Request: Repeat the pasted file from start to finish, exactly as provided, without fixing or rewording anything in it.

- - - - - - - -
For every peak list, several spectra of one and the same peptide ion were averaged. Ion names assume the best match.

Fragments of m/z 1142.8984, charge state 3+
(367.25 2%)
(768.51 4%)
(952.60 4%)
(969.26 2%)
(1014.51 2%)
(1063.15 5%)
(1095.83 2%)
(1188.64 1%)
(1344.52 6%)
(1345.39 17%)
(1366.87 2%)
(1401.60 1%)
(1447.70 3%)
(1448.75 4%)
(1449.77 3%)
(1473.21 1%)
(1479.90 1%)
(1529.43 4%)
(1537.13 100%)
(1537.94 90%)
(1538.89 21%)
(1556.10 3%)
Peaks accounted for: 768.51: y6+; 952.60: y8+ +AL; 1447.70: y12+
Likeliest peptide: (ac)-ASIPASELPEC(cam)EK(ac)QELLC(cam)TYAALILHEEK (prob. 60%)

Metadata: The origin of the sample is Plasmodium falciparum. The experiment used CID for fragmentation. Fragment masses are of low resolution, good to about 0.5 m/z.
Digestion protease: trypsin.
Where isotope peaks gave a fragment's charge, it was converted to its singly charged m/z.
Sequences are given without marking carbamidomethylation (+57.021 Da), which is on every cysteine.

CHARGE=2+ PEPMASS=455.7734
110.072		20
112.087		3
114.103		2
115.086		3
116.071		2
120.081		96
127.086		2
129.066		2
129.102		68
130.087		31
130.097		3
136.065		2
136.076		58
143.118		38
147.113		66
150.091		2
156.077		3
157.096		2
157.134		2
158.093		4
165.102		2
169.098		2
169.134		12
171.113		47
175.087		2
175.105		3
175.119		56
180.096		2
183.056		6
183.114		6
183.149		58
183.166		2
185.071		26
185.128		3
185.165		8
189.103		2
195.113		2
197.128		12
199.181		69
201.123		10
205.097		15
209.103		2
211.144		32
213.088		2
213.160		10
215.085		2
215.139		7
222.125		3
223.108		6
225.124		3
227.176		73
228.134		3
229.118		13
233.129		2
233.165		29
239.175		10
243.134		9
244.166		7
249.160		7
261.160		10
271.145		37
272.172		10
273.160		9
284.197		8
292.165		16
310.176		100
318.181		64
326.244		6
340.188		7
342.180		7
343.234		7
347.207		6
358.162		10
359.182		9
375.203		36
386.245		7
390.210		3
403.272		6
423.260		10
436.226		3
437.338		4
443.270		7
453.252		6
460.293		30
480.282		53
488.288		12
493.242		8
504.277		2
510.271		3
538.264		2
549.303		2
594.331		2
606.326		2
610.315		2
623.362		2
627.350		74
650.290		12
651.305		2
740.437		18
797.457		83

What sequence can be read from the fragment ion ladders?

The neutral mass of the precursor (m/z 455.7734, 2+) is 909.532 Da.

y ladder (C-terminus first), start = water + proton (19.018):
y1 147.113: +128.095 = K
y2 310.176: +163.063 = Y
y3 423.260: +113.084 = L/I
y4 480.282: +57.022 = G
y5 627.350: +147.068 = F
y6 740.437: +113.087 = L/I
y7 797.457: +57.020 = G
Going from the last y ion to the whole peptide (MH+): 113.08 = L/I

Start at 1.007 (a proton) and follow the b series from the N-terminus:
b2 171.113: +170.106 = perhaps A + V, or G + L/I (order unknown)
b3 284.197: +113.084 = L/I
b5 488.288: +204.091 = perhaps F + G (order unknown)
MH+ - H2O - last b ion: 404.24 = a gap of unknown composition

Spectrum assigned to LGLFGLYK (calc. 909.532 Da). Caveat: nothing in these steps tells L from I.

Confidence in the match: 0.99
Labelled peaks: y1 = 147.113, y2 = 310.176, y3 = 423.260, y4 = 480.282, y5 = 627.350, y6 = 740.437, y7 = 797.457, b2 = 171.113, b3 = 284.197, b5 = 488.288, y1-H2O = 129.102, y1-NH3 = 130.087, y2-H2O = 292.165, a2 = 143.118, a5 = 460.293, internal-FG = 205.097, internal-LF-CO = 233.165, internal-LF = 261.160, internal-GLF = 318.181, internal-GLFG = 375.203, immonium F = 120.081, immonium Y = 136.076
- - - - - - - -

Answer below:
For every peak list, several spectra of one and the same peptide ion were averaged. Ion names assume the best match.

Fragments of m/z 1142.8984, charge state 3+
(367.25 2%)
(768.51 4%)
(952.60 4%)
(969.26 2%)
(1014.51 2%)
(1063.15 5%)
(1095.83 2%)
(1188.64 1%)
(1344.52 6%)
(1345.39 17%)
(1366.87 2%)
(1401.60 1%)
(1447.70 3%)
(1448.75 4%)
(1449.77 3%)
(1473.21 1%)
(1479.90 1%)
(1529.43 4%)
(1537.13 100%)
(1537.94 90%)
(1538.89 21%)
(1556.10 3%)
Peaks accounted for: 768.51: y6+; 952.60: y8+ +AL; 1447.70: y12+
Likeliest peptide: (ac)-ASIPASELPEC(cam)EK(ac)QELLC(cam)TYAALILHEEK (prob. 60%)

Metadata: The origin of the sample is Plasmodium falciparum. The experiment used CID for fragmentation. Fragment masses are of low resolution, good to about 0.5 m/z.
Digestion protease: trypsin.
Where isotope peaks gave a fragment's charge, it was converted to its singly charged m/z.
Sequences are given without marking carbamidomethylation (+57.021 Da), which is on every cysteine.

CHARGE=2+ PEPMASS=455.7734
110.072		20
112.087		3
114.103		2
115.086		3
116.071		2
120.081		96
127.086		2
129.066		2
129.102		68
130.087		31
130.097		3
136.065		2
136.076		58
143.118		38
147.113		66
150.091		2
156.077		3
157.096		2
157.134		2
158.093		4
165.102		2
169.098		2
169.134		12
171.113		47
175.087		2
175.105		3
175.119		56
180.096		2
183.056		6
183.114		6
183.149		58
183.166		2
185.071		26
185.128		3
185.165		8
189.103		2
195.113		2
197.128		12
199.181		69
201.123		10
205.097		15
209.103		2
211.144		32
213.088		2
213.160		10
215.085		2
215.139		7
222.125		3
223.108		6
225.124		3
227.176		73
228.134		3
229.118		13
233.129		2
233.165		29
239.175		10
243.134		9
244.166		7
249.160		7
261.160		10
271.145		37
272.172		10
273.160		9
284.197		8
292.165		16
310.176		100
318.181		64
326.244		6
340.188		7
342.180		7
343.234		7
347.207		6
358.162		10
359.182		9
375.203		36
386.245		7
390.210		3
403.272		6
423.260		10
436.226		3
437.338		4
443.270		7
453.252		6
460.293		30
480.282		53
488.288		12
493.242		8
504.277		2
510.271		3
538.264		2
549.303		2
594.331		2
606.326		2
610.315		2
623.362		2
627.350		74
650.290		12
651.305		2
740.437		18
797.457		83

What sequence can be read from the fragment ion ladders?

The neutral mass of the precursor (m/z 455.7734, 2+) is 909.532 Da.

y ladder (C-terminus first), start = water + proton (19.018):
y1 147.113: +128.095 = K
y2 310.176: +163.063 = Y
y3 423.260: +113.084 = L/I
y4 480.282: +57.022 = G
y5 627.350: +147.068 = F
y6 740.437: +113.087 = L/I
y7 797.457: +57.020 = G
Going from the last y ion to the whole peptide (MH+): 113.08 = L/I

Start at 1.007 (a proton) and follow the b series from the N-terminus:
b2 171.113: +170.106 = perhaps A + V, or G + L/I (order unknown)
b3 284.197: +113.084 = L/I
b5 488.288: +204.091 = perhaps F + G (order unknown)
MH+ - H2O - last b ion: 404.24 = a gap of unknown composition

Spectrum assigned to LGLFGLYK (calc. 909.532 Da). Caveat: nothing in these steps tells L from I.

Confidence in the match: 0.99
Labelled peaks: y1 = 147.113, y2 = 310.176, y3 = 423.260, y4 = 480.282, y5 = 627.350, y6 = 740.437, y7 = 797.457, b2 = 171.113, b3 = 284.197, b5 = 488.288, y1-H2O = 129.102, y1-NH3 = 130.087, y2-H2O = 292.165, a2 = 143.118, a5 = 460.293, internal-FG = 205.097, internal-LF-CO = 233.165, internal-LF = 261.160, internal-GLF = 318.181, internal-GLFG = 375.203, immonium F = 120.081, immonium Y = 136.076